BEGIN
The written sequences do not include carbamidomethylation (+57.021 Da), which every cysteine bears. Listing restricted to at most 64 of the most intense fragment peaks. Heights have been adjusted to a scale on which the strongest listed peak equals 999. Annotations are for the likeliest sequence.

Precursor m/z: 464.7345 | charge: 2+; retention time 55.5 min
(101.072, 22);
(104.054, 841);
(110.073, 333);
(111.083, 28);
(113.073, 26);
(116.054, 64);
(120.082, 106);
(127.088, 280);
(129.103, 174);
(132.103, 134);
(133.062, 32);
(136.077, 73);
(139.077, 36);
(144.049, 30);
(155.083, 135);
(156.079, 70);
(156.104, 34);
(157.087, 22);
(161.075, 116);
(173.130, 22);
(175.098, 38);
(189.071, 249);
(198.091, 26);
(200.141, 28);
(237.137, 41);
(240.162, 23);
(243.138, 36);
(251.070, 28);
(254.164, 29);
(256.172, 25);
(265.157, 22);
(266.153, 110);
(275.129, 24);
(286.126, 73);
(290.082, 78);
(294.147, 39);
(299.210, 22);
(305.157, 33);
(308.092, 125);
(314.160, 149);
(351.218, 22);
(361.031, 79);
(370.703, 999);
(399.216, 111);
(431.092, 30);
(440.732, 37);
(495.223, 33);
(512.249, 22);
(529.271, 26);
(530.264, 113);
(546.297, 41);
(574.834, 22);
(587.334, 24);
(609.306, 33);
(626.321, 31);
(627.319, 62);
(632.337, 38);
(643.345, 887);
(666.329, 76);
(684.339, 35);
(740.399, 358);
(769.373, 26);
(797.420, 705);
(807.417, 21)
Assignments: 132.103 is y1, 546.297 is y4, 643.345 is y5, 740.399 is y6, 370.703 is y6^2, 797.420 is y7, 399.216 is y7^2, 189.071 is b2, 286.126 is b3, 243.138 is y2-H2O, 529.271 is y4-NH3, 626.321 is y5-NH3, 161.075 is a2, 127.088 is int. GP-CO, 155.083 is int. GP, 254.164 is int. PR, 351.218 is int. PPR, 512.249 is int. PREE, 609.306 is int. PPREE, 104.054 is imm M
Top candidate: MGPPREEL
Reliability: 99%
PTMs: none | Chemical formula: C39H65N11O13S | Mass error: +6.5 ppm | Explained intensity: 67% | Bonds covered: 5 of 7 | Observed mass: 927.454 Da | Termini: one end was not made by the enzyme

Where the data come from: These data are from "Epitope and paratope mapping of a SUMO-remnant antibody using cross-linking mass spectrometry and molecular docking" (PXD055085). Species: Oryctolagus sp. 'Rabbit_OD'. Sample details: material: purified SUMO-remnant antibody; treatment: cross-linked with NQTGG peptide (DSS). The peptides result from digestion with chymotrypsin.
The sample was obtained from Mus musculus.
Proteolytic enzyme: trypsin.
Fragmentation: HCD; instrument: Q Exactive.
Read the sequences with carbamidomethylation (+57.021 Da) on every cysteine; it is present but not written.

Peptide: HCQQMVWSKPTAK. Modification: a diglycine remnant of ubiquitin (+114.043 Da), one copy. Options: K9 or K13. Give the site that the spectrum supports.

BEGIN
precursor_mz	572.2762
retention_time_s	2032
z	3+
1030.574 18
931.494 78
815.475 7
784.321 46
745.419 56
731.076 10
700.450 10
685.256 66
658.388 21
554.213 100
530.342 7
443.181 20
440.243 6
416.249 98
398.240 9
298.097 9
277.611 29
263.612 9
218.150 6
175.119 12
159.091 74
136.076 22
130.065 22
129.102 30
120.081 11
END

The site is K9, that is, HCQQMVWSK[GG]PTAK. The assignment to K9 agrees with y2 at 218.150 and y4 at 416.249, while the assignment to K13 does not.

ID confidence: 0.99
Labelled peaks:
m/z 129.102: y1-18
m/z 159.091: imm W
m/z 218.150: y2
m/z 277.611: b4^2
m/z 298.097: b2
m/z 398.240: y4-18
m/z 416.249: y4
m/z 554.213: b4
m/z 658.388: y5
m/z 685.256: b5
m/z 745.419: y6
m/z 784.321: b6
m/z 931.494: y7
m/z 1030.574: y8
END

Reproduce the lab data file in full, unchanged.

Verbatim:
The written sequences do not include carbamidomethylation (+57.021 Da), which every cysteine bears. Listing restricted to at most 64 of the most intense fragment peaks. Heights have been adjusted to a scale on which the strongest listed peak equals 999. Annotations are for the likeliest sequence.

Precursor m/z: 464.7345 | charge: 2+; retention time 55.5 min
(101.072, 22);
(104.054, 841);
(110.073, 333);
(111.083, 28);
(113.073, 26);
(116.054, 64);
(120.082, 106);
(127.088, 280);
(129.103, 174);
(132.103, 134);
(133.062, 32);
(136.077, 73);
(139.077, 36);
(144.049, 30);
(155.083, 135);
(156.079, 70);
(156.104, 34);
(157.087, 22);
(161.075, 116);
(173.130, 22);
(175.098, 38);
(189.071, 249);
(198.091, 26);
(200.141, 28);
(237.137, 41);
(240.162, 23);
(243.138, 36);
(251.070, 28);
(254.164, 29);
(256.172, 25);
(265.157, 22);
(266.153, 110);
(275.129, 24);
(286.126, 73);
(290.082, 78);
(294.147, 39);
(299.210, 22);
(305.157, 33);
(308.092, 125);
(314.160, 149);
(351.218, 22);
(361.031, 79);
(370.703, 999);
(399.216, 111);
(431.092, 30);
(440.732, 37);
(495.223, 33);
(512.249, 22);
(529.271, 26);
(530.264, 113);
(546.297, 41);
(574.834, 22);
(587.334, 24);
(609.306, 33);
(626.321, 31);
(627.319, 62);
(632.337, 38);
(643.345, 887);
(666.329, 76);
(684.339, 35);
(740.399, 358);
(769.373, 26);
(797.420, 705);
(807.417, 21)
Assignments: 132.103 is y1, 546.297 is y4, 643.345 is y5, 740.399 is y6, 370.703 is y6^2, 797.420 is y7, 399.216 is y7^2, 189.071 is b2, 286.126 is b3, 243.138 is y2-H2O, 529.271 is y4-NH3, 626.321 is y5-NH3, 161.075 is a2, 127.088 is int. GP-CO, 155.083 is int. GP, 254.164 is int. PR, 351.218 is int. PPR, 512.249 is int. PREE, 609.306 is int. PPREE, 104.054 is imm M
Top candidate: MGPPREEL
Reliability: 99%
PTMs: none | Chemical formula: C39H65N11O13S | Mass error: +6.5 ppm | Explained intensity: 67% | Bonds covered: 5 of 7 | Observed mass: 927.454 Da | Termini: one end was not made by the enzyme

Where the data come from: These data are from "Epitope and paratope mapping of a SUMO-remnant antibody using cross-linking mass spectrometry and molecular docking" (PXD055085). Species: Oryctolagus sp. 'Rabbit_OD'. Sample details: material: purified SUMO-remnant antibody; treatment: cross-linked with NQTGG peptide (DSS). The peptides result from digestion with chymotrypsin.
The sample was obtained from Mus musculus.
Proteolytic enzyme: trypsin.
Fragmentation: HCD; instrument: Q Exactive.
Read the sequences with carbamidomethylation (+57.021 Da) on every cysteine; it is present but not written.

Peptide: HCQQMVWSKPTAK. Modification: a diglycine remnant of ubiquitin (+114.043 Da), one copy. Options: K9 or K13. Give the site that the spectrum supports.

BEGIN
precursor_mz	572.2762
retention_time_s	2032
z	3+
1030.574 18
931.494 78
815.475 7
784.321 46
745.419 56
731.076 10
700.450 10
685.256 66
658.388 21
554.213 100
530.342 7
443.181 20
440.243 6
416.249 98
398.240 9
298.097 9
277.611 29
263.612 9
218.150 6
175.119 12
159.091 74
136.076 22
130.065 22
129.102 30
120.081 11
END

The site is K9, that is, HCQQMVWSK[GG]PTAK. The assignment to K9 agrees with y2 at 218.150 and y4 at 416.249, while the assignment to K13 does not.

ID confidence: 0.99
Labelled peaks:
m/z 129.102: y1-18
m/z 159.091: imm W
m/z 218.150: y2
m/z 277.611: b4^2
m/z 298.097: b2
m/z 398.240: y4-18
m/z 416.249: y4
m/z 554.213: b4
m/z 658.388: y5
m/z 685.256: b5
m/z 745.419: y6
m/z 784.321: b6
m/z 931.494: y7
m/z 1030.574: y8